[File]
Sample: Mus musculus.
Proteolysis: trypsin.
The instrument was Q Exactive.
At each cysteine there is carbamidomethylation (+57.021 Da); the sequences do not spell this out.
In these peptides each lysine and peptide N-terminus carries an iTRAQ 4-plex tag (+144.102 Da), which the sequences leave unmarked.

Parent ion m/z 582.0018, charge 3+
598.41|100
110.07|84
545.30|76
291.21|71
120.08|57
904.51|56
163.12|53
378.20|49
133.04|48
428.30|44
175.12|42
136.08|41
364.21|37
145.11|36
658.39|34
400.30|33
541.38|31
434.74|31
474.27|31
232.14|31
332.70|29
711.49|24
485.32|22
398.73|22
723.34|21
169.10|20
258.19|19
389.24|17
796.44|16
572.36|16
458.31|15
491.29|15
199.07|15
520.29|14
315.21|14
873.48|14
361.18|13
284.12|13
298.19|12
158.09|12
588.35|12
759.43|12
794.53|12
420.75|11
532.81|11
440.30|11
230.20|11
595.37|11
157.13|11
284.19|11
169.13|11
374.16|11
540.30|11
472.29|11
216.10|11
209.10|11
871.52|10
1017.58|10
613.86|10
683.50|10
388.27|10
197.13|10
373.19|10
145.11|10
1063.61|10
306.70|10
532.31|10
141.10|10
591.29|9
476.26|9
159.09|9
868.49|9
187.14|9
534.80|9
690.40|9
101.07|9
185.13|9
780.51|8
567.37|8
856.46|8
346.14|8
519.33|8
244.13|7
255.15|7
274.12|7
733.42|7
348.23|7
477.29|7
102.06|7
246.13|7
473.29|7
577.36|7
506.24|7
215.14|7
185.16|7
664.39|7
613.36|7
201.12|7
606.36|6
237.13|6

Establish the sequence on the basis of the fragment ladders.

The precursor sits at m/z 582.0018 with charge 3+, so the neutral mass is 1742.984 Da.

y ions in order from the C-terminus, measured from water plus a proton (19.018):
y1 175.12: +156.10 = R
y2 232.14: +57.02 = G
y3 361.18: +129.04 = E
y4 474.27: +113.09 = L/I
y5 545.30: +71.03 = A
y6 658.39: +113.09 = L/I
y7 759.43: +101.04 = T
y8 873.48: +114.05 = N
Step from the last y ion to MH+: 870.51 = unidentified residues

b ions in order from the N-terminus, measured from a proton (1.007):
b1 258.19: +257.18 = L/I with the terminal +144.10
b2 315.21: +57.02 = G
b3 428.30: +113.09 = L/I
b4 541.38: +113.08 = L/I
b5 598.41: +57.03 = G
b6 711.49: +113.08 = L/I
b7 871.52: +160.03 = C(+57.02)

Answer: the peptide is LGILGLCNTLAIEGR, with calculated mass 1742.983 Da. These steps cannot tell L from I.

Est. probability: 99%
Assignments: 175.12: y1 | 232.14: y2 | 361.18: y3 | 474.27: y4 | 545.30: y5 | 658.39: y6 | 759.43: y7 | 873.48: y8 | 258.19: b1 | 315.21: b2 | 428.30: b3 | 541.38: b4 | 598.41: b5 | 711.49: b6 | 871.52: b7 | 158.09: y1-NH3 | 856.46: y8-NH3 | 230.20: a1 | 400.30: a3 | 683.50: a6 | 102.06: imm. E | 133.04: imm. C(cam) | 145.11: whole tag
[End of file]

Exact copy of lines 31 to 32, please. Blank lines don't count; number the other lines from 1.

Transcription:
723.34|21
169.10|20